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I have volatility driven by a CIR process:

$$\mathrm{d}v_t = \kappa (\bar{v}-v_t)\mathrm{d}t + \omega \sqrt{v_t}\mathrm{d}W_v\text{.}\tag{1}$$

I am working with several (complicated) approximations of this process (for example, QE from the Andersen paper). Given $v(t)$, these approximations sample a $v(t+\epsilon)$. However, in addition to having a $v(t+\epsilon)$, I would like to sample

$$\int_t^{t+\epsilon} \mathrm{d}W_v = W_v(t+\epsilon)-W_v(t)\text{.}\tag{2}$$

Question: Given $v(t)$ and $v(t+\epsilon)$, how can I sample from the conditional distribution of (2)?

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  • $\begingroup$ One idea I had to solve my problem, that goes in a different direction of the OP (but I believe may still answer the OP due to Bayes' Theorem), is to sample $v(t+\epsilon)$ given (2). I'm imagining sampling a $W_v(t+\epsilon)$ from the normal distribution, and then using the brownian bridge to rewrite (1) and see if I can apply the QE algorithm to the resulting SDE. I haven't figured out how to get this to work either, but if you do, I can modify the OP to be more open to that type of solution (without you having to explain the Bayes' theorem step). $\endgroup$
    – user54908
    Jul 2 at 10:40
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One can use the Euler-Maruyama discretization scheme for CIR, 'fixed' for $v$ positivity, to get:

$$ v(t+\epsilon) -v(t)\approx \kappa (\bar{v} -v(t)^+)\epsilon + \omega \sqrt{v(t)^+} (W_v(t+\epsilon) - W_v(t)). $$

So, one approximation of the Brownian increment, when $v(t)$ and $v(t+\epsilon)$ are given, is:

$$ W_v(t+\epsilon) - W_v(t) \approx \frac{v(t+\epsilon) -v(t) - \kappa (\bar{v} -v(t)^+)\epsilon}{\omega \sqrt{v(t)^+} } \;\;\;\;\;({\rm when} \; v(t)\not= 0)$$

Note: In the Heston model context, one usually gets rid of the integral of $\sqrt{v(t)}dW_v(t) $ (integral against $W_v$) using the exact equality (equation (10), page 7 in Andersen's paper):

$$ \int_t^{t+\epsilon} \sqrt{v(u)}dW_v(u) = \omega^{-1} \left(v(t+\epsilon) -v(t) - \kappa \bar{v} \epsilon - \kappa\int_t^{t+\epsilon} v(u)du \right),$$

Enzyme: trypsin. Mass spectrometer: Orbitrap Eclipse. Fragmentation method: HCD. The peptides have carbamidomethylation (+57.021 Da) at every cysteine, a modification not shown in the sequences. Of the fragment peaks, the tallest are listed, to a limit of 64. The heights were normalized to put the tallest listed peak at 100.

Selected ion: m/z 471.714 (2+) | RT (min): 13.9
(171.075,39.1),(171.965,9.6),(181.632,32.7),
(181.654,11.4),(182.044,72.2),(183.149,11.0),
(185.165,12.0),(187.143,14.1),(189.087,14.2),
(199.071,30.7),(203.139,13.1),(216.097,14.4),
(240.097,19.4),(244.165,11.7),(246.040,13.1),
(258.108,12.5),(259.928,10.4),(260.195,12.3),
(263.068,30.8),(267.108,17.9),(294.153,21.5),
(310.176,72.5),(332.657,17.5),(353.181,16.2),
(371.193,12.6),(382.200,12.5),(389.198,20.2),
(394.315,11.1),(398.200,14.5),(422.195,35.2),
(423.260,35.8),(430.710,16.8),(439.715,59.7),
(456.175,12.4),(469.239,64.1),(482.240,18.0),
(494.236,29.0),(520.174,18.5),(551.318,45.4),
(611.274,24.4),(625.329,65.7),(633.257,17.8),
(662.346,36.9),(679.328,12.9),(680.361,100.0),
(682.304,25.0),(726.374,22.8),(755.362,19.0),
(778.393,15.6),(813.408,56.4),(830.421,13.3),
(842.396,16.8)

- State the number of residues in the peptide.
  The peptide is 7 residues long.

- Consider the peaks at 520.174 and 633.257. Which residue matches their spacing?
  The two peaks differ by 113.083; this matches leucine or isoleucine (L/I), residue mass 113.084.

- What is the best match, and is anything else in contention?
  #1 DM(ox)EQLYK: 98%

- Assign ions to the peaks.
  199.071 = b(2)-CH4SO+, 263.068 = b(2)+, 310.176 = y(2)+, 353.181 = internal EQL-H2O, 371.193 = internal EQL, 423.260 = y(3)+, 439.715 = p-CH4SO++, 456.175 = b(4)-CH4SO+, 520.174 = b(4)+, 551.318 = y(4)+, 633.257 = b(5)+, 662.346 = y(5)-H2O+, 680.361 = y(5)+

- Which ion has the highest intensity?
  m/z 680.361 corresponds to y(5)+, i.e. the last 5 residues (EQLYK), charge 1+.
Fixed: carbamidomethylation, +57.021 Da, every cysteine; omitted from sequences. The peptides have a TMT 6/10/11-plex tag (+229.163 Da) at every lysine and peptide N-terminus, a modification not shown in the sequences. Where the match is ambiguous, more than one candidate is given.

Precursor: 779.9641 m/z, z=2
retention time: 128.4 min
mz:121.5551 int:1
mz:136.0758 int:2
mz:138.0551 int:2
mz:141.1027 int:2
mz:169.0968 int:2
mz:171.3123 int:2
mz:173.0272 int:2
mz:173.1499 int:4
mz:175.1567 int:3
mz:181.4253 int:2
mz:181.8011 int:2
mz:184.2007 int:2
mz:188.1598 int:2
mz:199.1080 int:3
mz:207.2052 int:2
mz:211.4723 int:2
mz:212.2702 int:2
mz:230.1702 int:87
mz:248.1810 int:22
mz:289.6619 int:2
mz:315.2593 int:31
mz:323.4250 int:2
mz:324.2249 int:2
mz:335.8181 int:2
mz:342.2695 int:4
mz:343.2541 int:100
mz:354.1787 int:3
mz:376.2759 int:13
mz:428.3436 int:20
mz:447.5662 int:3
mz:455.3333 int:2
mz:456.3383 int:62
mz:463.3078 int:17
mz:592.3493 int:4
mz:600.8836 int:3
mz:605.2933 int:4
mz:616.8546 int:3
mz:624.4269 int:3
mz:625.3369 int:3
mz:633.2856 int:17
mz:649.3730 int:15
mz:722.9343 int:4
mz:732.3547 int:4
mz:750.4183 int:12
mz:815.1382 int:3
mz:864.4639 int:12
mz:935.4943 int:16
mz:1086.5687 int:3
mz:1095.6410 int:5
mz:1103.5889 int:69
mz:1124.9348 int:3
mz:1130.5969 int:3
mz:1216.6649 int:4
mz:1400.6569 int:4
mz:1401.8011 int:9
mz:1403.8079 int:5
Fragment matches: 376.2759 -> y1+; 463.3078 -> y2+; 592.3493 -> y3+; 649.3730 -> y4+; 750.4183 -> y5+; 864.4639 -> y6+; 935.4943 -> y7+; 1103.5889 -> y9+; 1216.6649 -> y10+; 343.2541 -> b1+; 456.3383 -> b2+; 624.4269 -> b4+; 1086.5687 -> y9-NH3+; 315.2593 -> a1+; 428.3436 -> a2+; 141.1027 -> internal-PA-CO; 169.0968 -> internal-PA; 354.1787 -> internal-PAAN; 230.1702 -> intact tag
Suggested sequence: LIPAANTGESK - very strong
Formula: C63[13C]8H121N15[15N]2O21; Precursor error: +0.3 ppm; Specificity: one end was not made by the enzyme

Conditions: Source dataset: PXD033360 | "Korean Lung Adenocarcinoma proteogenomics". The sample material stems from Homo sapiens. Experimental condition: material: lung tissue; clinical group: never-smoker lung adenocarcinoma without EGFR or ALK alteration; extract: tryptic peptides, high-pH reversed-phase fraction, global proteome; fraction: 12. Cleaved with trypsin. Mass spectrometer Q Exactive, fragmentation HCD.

after employing Cholesky decomposition on $W_X$, leaving to compute an integral against a new Brownian motion $W$ that is independent of $v$, $\int_t^{t+\epsilon} \sqrt{v(u)}dW(u)$.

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  • $\begingroup$ This solves the problem. Thanks! When $v(t)=0$, as often happens in QE, I plan to approximate $\int_t^{t+\epsilon} \mathrm{d}W_v=0$. Also: your "Note" will probably confuse future readers without additional context. I'm not trying to sample $W_v(t+\epsilon)$ to simulate $X$. Perhaps add a citation to equation (10) on page 7 of the Andersen paper? $\endgroup$
    – user54908
    Jul 2 at 17:51
  • $\begingroup$ Done. I'm glad it helped. $\endgroup$
    – ir7
    Jul 2 at 17:54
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Edit: This is probably incorrect.

The Quadratic Exponential scheme is the best one I have seen as it converges in distribution and is pretty fast, so nice choice there!

When $\eta$ is constant you can simplify the integral $$ \int_t^{t+\varepsilon}\eta dW(u)=\eta\int_t^{t+\varepsilon}dW(u)=\eta\left(W(t+\varepsilon)-W(t)\right) $$

In the QE scheme you either use a standard uniform variable or a standard normal variable. Denote them $U_V$ and $Z_V$, respectively. We know that changes in a Wiener process is normally distributed as follows $$ \Delta W\equiv W(t+\varepsilon)-W(t)\sim \mathcal{N}(0,\varepsilon) $$ where the second argument is the variance. So in the simulation we can find $$ \Delta W=\begin{cases} \sqrt{\varepsilon}\cdot Z_V&\text{if }\psi\leq\psi_c\\ \sqrt{\varepsilon}\cdot\Phi^{-1}(U_V)&\text{if }\psi>\psi_c \end{cases} $$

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  • $\begingroup$ No, I don't have $W_v(t+\epsilon)$. As far as I know, the process $W_v$ is not used explicitly or implicitly in the QE algorithm. If it were, that would also solve my problem. $\endgroup$
    – user54908
    Jul 2 at 10:18
  • $\begingroup$ My apologies - I have updated my answer with a description of how one can generate the Wiener path simultaneously. $\endgroup$
    – mmencke
    Jul 2 at 11:10
  • $\begingroup$ I'm struggling to see why the $W_v(t+\epsilon)-W_v(t)$ you recommend is one that is implied in the QE scheme. My understanding is of QE is that we are approximating the distribution of $V(t+\epsilon)$ given $V(t)$ using two simpler distributions. I don't believe the random variables we sample have this relationship with $W_v$. $\endgroup$
    – user54908
    Jul 2 at 11:32
  • $\begingroup$ Importantly: $V(t+\epsilon)$ does not uniquely determine $W_v(t+\epsilon)$. This gives me more reason to doubt that this approximates $\Delta W_v$. $\endgroup$
    – user54908
    Jul 2 at 11:46
  • $\begingroup$ With no further explanation provided, I have to say that this incorrectly answers the question. $\endgroup$
    – user54908
    Jul 2 at 13:33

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